8. Oh Nancy. I wasn’t there when my mother died, either. She was touch and go, and I was on a business trip when my sister called my cell to tell me that my mother was in hospice and it seemed like she only had a day or two. I was in the bathroom stall of an office building, begging to be put on the phone w/my mother so I could tell her I loved her and wished i was there. I’ll never be sure if she heard me, by that point she was barely able to speak. I was planning to fly to see her when my sister called to tell me she had died that night. I hold on to the memories of a few months earlier when I stayed with my mom and dad while my older sister (they lived w/her) was away. I spent a long time with her, sitting by her side, telling her it was ok to let go, that we would all take care of my dad for her. So, I hope she remembered that week when she died a little over a month later. I think your mother knew you were doing what you needed to do when she died. And she knew that you were there in spirit. xo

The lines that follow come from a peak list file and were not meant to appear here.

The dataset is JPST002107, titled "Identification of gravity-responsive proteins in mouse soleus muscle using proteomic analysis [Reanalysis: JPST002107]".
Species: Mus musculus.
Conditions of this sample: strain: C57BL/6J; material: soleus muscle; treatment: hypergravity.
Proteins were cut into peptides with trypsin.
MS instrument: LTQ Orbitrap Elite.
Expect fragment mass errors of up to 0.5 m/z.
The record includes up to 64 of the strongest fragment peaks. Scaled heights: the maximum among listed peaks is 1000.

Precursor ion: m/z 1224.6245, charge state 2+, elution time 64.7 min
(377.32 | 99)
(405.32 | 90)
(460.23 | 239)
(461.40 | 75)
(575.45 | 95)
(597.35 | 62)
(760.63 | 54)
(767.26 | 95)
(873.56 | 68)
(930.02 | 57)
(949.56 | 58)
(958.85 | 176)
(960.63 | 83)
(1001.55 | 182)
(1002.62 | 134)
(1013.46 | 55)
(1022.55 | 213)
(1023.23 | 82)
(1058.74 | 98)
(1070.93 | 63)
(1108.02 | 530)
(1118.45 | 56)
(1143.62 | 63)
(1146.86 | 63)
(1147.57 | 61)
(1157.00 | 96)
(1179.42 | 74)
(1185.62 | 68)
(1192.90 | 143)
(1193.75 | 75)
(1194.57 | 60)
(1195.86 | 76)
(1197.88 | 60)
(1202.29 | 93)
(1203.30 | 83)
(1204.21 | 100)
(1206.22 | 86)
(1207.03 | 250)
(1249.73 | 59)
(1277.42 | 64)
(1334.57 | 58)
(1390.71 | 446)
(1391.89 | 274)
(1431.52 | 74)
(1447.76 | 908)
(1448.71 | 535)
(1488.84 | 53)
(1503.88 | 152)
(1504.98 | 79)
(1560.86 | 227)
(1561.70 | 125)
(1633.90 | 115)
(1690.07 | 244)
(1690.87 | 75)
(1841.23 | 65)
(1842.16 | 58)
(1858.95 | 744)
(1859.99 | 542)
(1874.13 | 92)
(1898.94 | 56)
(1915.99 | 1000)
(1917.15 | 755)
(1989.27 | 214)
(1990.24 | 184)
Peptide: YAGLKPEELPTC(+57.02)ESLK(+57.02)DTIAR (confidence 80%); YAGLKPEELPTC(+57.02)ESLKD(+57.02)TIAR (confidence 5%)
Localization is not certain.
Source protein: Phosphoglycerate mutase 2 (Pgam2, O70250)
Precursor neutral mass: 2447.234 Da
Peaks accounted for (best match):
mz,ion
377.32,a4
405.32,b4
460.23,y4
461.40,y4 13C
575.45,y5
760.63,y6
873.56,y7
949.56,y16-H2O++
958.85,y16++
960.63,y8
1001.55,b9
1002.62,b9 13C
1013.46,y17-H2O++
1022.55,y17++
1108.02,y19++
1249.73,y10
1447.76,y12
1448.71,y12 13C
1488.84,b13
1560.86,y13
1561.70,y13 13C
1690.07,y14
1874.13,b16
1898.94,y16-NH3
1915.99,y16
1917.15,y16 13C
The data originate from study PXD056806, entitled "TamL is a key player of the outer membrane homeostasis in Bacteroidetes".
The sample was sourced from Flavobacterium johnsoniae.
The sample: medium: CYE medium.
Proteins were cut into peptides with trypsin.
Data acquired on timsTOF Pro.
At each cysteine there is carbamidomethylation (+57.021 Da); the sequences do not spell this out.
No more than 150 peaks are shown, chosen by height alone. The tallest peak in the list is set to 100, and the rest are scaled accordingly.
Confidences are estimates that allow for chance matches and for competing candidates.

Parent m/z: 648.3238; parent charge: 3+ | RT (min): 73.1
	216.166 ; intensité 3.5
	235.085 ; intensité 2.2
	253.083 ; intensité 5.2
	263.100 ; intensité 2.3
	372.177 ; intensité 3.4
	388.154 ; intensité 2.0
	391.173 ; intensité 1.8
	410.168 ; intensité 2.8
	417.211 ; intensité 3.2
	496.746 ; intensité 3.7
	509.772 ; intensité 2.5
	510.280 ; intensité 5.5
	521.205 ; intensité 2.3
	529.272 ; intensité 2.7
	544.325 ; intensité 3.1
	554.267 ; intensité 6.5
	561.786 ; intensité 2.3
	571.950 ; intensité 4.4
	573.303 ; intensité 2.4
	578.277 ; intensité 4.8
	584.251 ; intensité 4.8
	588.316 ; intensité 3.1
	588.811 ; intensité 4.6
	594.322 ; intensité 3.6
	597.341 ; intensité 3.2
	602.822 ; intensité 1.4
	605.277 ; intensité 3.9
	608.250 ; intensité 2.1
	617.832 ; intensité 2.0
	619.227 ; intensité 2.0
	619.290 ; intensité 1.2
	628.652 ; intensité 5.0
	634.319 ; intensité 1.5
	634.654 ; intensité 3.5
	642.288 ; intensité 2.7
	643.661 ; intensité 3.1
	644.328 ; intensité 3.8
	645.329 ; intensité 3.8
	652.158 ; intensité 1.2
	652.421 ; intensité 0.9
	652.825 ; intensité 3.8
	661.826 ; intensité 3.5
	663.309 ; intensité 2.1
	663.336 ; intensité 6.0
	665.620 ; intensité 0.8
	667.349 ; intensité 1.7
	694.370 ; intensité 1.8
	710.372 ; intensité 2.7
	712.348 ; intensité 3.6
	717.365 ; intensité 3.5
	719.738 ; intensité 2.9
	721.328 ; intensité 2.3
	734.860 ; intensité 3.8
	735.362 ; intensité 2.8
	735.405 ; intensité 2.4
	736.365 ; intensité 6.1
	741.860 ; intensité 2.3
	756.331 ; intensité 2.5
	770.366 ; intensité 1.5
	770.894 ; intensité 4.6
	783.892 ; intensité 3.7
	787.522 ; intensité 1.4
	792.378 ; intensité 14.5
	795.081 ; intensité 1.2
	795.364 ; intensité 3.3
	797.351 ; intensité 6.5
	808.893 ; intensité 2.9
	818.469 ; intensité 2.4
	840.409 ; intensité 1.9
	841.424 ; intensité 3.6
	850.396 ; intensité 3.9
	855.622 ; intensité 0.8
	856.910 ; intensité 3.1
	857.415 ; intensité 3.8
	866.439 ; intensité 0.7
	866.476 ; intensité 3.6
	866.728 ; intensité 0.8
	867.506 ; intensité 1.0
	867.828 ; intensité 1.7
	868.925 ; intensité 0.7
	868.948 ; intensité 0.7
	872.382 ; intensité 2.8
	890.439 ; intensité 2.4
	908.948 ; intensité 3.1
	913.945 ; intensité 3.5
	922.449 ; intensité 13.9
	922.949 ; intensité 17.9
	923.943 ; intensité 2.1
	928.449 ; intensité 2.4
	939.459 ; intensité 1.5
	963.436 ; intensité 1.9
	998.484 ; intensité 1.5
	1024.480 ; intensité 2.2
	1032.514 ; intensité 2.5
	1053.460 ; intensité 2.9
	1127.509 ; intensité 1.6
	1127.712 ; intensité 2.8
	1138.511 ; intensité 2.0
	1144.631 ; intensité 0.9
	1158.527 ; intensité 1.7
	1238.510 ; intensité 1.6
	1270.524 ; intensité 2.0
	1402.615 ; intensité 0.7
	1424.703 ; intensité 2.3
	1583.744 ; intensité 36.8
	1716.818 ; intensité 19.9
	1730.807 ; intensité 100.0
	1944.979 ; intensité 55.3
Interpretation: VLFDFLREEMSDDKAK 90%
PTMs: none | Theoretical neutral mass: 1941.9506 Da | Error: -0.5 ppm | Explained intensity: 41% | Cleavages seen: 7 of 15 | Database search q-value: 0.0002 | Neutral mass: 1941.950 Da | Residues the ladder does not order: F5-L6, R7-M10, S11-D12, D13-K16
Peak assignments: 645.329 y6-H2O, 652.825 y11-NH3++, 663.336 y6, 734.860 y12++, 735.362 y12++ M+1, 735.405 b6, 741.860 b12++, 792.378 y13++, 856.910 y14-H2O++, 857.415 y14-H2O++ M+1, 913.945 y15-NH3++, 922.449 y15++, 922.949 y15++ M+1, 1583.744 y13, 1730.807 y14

1. Claudia, Oh gosh, that must have been so horrible to get that news while at work, and in a bathroom stall no less. I’m sorry. Like you, I hang onto the memories of the days and months I was able to be her caregiver, as well as all the other memories as well, of course. I know my mom knew I was “there” and I’m pretty sure yours did as well. Thank you for sharing. xx

  9. Hi Nancy, Thank you for sharing this with us. I was with my father when he died. He fought his death. It was not peaceful. It stays with you. Sending gentle hugs your way. (((Shannon)))